Arkaadi grew in the mother-ship's belly. We watched him grow with our many eyes, with our reaching tendrils and our grasping polyps, though we did not know his name then.

We knew him only as the child of calamity, the single-bodied life that crawled from wreckage alone and mewling while our flesh bubbled and burnt around it. For all we knew, he was born then, a tiny interphase cell spilled forth of fire and of metal. We had other concerns: our bleeding, our wounds, the inorganic shattering that splintered our walls and inflamed our tissue. It was not the first impact we had sustained during the journey, but it was the sharpest, the hottest, a lancing pain that penetrated our skins and seized our muscles into long, wracking spasms.

How did he survive those fiery cycles? Only on scavenging his ancestry, child; memory and meal, as do we all survive. He was talkative, but we were occupied with the quick actions and chemicals of survival, and we paid his vocalizations no mind. The stars speak as well, in the long dark silences between them, but they are pattern without intent; how were we to know his cries were different? When he quieted, that seemed no more a message than his noises had.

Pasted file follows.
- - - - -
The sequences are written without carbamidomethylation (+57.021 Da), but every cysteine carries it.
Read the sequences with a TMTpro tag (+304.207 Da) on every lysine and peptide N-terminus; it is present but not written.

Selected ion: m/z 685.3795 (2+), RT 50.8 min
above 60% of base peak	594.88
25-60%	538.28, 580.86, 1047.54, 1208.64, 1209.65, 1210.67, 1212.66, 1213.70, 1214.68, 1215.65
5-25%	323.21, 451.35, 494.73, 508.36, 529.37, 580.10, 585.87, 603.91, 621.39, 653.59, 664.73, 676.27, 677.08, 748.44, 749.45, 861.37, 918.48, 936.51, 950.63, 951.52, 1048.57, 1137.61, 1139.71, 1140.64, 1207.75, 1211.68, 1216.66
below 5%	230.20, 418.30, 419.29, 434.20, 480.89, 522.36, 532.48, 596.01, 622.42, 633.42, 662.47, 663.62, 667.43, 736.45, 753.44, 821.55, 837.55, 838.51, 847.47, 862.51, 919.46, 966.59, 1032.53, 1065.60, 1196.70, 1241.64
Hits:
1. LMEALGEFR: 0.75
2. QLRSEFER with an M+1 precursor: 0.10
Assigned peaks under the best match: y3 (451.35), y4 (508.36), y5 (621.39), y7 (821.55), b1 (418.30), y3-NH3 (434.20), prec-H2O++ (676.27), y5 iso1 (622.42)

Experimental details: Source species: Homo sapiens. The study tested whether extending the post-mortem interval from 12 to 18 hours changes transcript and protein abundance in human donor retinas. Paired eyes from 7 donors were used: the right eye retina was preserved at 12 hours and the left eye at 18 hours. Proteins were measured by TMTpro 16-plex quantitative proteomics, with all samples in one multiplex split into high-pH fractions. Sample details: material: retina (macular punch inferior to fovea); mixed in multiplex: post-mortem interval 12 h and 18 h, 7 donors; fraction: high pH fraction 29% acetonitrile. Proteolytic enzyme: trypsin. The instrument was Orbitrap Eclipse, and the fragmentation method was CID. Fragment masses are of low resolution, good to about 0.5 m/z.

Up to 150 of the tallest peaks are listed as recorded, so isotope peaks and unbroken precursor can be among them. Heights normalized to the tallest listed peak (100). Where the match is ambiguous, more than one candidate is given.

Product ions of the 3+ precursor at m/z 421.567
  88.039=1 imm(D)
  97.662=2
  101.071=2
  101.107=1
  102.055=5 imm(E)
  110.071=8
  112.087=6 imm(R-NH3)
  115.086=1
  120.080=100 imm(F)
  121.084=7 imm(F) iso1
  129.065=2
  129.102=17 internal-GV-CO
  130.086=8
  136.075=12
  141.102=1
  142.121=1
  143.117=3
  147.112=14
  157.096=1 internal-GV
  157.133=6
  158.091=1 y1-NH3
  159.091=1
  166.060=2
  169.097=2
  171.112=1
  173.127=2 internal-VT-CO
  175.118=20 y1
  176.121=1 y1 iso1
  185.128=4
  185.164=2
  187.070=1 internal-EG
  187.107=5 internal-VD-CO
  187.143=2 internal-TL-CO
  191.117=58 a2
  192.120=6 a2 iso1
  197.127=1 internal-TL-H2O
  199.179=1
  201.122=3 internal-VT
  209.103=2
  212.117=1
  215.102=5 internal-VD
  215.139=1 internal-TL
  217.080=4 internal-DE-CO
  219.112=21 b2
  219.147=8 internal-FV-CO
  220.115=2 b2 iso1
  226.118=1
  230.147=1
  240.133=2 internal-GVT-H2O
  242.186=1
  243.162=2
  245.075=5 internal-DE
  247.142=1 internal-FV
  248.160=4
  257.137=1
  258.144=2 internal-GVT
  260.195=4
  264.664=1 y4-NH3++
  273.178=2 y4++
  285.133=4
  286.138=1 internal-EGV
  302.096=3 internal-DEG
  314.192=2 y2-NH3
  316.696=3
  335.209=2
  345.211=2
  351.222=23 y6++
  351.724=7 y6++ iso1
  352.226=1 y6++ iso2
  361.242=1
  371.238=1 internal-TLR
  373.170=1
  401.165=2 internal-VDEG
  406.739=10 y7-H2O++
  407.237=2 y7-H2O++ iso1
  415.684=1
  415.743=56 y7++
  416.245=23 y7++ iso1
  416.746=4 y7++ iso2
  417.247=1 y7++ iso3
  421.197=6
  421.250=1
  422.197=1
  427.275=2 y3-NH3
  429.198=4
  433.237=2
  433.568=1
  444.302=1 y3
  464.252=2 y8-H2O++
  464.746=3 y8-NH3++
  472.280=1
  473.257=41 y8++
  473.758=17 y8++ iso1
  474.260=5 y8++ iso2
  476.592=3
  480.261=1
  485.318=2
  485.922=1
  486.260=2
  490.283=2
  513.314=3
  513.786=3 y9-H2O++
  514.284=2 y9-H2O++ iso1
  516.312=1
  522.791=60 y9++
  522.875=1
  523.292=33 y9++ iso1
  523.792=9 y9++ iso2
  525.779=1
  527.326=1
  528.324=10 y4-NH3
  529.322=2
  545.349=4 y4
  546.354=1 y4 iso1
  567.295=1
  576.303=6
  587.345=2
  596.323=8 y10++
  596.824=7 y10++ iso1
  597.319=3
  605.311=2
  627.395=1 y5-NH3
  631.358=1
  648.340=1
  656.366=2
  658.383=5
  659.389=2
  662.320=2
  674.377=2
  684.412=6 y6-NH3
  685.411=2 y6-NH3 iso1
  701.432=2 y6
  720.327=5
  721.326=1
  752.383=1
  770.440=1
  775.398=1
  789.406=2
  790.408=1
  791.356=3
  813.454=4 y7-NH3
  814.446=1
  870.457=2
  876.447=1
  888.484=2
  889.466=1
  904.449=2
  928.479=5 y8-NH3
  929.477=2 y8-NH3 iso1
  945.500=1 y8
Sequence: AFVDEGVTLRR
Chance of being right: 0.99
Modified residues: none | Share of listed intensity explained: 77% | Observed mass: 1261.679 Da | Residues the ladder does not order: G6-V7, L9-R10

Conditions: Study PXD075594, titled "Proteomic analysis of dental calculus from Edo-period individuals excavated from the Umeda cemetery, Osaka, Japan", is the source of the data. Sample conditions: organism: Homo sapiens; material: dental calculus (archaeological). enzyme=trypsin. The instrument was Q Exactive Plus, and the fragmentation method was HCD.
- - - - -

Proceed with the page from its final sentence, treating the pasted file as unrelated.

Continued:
Terra LeMay's "Carousel" is our audio offering this month--a story of genetic manipulation and horse breeding. And family, again--it's like a theme, this month.

You always ruin your first horse.

That's what they used to say back when I was a kid saddle-breaking my first season of two-year-olds fresh in from the upper pasture, my grandfather's scrubby crossbreeds, part Quarter Horse, part Hackney or Morgan or I don't know, little more than ponies, really, and all I had to do was get the buck out so my Grandpa could take them to the local livestock sale. The goal: to give me enough experience so I wouldn't ruin the first horse I would call my own. But you always ruin your first horse. People said it because it was true.

They were still saying it a few years later when I was putting mileage on young show jumper prospects for my mother's friends and, by the end of that summer, her clients. Still saying it a few years after that, too, the first time somebody who didn't know any better said, "Jack, will you teach me how to ride like you do?"

They don't say it anymore, though. Now they say, "Better luck next time."

We are also pleased to offer a reprint of Holly Heisey's "The Tiger's Silent Roar."

Scott M. Roberts
Editor
Orson Scott Card's Intergalactic Medicine Show